by Kate Roskvist, Athlete Assessments
Recently we saw a great article by Anita Elberse (Harvard Business School Professor) on Sir Alex Ferguson and his Eight Secrets of Success in Managing Teams. Ferguson managed Manchester United from 1986 to 2013, and is regarded as one of the most admired and respected managers in the history of Football. Elberse had the unique privilege of studying the legendary coach’s leadership approach. Her article discusses Ferguson’s perspective on eight critical leadership lessons, offering unique insights into what it takes to build and manage teams. So if you missed the article, we have brought you the eight lessons here:
Lesson 1. Start with the Foundation
“When you give young people a chance, you not only create a longer life span for the team, you also create loyalty. They will always remember that you were the manager who gave them their first opportunity.” – Sir Alex Ferguson
Successful recruitment is the life blood of top performing sports teams and organizations around the world. Whilst the intricacies of the actual recruitment process in different teams, colleges and organizations is going to vary, our article highlights what we believe to be six critical principles to ensure you are positioned to recruit athletes who fit your program’s needs best.
Lesson 2. Dare to Rebuild Your Team
“The hardest thing is to let go of a player who has been a great guy — but all the evidence is on the field. If you see the change, the deterioration, you have to ask yourself what are things going to be like two years ahead.” – Sir Alex Ferguson
The reality is, winning a championship is never easy. Today more than ever, even before getting to the finals, seasons are defined by a match or game, midway into the season which a team should have won but didn’t. To achieve this ultimate success you must have the ability to piece together a cryptic jig saw puzzle, which contains a thousand or more pieces, and to put this puzzle together not just once, but week in and week out. Knowing which pieces you have in front of you is one challenge; another is knowing which order to put them in, and of course, knowing where to start.
Lesson 3. Set High Standards – and Hold Everyone Accountable to Them
“I constantly told my squad that working hard all your life is a talent. But I expected even more from the star players. I expected them to work even harder.” – Sir Alex Ferguson
Ensuring your team sticks to the standards you have put forth can be hard. Using the GRIP Model as part of your pre-season preparation can make this easier. Often, when problems occur during the season, whether it be with player behavior, team dynamics or underperformance, it is because this vital time wasn’t invested upfront. Prevention is always better than a cure. Importantly, this can also be where real differentiation can be put in place on the positive side. Unify your team right from the start with everyone committed to the team and their personal goals, understanding and supporting the agreed team behaviors, engaged in the team’s identity and what it will take to success, playing for each other and the team and overall more confident and happy athletes.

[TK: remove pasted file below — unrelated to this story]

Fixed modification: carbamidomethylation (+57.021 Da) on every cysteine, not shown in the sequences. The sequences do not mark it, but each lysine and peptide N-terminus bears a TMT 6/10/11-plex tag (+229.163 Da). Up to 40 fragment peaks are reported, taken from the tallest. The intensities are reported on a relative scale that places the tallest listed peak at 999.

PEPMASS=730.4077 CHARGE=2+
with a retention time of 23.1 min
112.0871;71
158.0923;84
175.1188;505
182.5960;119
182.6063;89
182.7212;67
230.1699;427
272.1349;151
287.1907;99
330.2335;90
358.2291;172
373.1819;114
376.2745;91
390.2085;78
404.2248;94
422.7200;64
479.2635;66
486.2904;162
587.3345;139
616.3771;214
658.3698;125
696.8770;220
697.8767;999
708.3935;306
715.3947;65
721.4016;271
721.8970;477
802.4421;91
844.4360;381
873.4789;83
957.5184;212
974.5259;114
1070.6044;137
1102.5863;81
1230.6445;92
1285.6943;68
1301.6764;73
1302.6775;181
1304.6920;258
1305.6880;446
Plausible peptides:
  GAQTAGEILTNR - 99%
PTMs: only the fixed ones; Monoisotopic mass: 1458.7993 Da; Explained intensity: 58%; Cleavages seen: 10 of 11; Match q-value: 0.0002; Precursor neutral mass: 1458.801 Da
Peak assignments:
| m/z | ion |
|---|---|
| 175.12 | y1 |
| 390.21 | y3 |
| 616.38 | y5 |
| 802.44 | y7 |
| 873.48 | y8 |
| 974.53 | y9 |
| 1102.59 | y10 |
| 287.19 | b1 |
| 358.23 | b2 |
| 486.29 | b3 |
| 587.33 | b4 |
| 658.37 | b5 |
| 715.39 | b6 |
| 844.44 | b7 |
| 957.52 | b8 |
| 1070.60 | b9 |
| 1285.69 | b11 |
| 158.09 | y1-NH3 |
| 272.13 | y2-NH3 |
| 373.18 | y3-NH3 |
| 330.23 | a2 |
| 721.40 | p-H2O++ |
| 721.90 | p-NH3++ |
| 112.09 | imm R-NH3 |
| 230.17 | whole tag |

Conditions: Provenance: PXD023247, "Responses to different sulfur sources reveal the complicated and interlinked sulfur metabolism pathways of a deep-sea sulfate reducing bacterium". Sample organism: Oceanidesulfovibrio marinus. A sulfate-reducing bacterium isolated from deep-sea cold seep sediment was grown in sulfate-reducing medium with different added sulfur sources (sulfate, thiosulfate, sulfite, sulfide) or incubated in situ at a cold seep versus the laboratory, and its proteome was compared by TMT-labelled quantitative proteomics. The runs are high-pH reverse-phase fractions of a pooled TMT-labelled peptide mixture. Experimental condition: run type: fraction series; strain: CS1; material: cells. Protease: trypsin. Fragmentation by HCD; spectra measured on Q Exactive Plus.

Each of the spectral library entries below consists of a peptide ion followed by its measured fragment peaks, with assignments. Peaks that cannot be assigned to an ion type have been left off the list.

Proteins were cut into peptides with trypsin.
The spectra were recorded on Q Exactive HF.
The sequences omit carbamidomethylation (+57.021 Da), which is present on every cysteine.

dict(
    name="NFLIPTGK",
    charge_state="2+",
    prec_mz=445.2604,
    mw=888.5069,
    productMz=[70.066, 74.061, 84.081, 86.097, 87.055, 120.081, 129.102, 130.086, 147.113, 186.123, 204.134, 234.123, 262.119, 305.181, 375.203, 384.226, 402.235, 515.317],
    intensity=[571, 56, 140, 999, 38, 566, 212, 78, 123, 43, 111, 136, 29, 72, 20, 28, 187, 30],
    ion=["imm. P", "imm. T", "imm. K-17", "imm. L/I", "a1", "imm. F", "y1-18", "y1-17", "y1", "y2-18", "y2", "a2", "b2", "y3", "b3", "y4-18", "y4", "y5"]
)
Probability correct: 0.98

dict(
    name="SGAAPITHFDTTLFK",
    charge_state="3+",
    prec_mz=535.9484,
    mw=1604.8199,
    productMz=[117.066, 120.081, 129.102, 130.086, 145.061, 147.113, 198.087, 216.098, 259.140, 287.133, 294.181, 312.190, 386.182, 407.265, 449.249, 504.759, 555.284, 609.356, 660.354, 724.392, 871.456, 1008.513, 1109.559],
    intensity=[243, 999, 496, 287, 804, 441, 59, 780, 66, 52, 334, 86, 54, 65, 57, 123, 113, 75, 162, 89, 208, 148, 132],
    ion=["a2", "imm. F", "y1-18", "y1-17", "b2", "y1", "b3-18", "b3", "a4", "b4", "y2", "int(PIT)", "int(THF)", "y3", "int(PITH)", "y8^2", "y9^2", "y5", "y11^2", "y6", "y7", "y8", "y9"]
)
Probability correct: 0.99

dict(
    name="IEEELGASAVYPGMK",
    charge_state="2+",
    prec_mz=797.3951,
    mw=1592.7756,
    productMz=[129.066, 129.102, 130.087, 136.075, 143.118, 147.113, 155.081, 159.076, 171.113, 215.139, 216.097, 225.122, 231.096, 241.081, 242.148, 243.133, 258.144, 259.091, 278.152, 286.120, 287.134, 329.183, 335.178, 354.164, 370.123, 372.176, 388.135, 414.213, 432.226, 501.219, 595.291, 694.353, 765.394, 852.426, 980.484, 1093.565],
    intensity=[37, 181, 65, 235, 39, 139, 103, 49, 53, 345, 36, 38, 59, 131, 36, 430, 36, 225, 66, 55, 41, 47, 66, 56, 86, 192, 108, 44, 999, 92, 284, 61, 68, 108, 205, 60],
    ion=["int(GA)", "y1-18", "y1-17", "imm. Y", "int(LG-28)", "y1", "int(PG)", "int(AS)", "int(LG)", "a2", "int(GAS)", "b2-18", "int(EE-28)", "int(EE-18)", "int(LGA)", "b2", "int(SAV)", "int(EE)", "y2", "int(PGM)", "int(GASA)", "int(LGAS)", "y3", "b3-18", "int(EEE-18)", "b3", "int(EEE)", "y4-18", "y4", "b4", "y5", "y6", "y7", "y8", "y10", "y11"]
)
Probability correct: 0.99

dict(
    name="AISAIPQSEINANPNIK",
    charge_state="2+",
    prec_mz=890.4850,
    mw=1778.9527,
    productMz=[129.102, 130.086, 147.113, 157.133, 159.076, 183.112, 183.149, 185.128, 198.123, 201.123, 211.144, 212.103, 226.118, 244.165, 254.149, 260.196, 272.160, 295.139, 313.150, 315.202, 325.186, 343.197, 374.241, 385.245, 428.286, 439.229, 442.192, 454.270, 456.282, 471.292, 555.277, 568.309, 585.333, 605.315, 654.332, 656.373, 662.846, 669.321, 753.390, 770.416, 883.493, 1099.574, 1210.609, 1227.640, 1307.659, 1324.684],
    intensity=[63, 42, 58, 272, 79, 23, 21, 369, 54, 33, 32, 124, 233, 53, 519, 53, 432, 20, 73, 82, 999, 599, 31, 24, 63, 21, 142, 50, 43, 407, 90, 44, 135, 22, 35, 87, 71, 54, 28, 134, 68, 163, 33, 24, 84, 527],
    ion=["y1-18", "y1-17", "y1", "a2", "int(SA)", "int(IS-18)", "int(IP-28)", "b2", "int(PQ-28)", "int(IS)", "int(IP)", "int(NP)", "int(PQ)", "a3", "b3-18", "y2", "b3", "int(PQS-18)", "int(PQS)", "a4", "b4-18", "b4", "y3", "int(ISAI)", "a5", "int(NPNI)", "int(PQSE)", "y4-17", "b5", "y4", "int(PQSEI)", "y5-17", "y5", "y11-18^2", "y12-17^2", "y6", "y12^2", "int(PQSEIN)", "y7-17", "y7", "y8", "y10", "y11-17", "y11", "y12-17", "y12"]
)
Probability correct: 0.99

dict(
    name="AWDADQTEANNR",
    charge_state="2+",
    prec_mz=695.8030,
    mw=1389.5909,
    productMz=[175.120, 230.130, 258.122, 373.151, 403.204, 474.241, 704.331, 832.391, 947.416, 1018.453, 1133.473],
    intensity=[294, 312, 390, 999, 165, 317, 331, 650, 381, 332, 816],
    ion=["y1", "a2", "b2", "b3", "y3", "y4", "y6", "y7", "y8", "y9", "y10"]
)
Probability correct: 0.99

Lesson 4. Never, Ever Cede Control
“There are occasions when you have to ask yourself whether certain players are affecting the dressing-room atmosphere, the performance of the team, and your control of the players and the staff. If they are, you have to cut the cord.” – Sir Alex Ferguson
In the sporting world, culture is gaining more acceptance as one of the most important factors to “get right” to enjoy a successful season. Culture is a measure of the observable behaviors your team and organization promotes and accepts. Ultimately culture is best defined simply as “the way we do things around here”. Culture is not what you think or want to do, it is what you do. Full stop. Some teams espouse a certain culture but actually behave in a very different way. That is, they do not walk the talk. Culture is the talk you walk. Team culture has an impact on the behavior, contentment and attitude of athletes within their sporting environment. Your team’s Culture results in either effective and productive outcomes or ineffective and unproductive outcomes.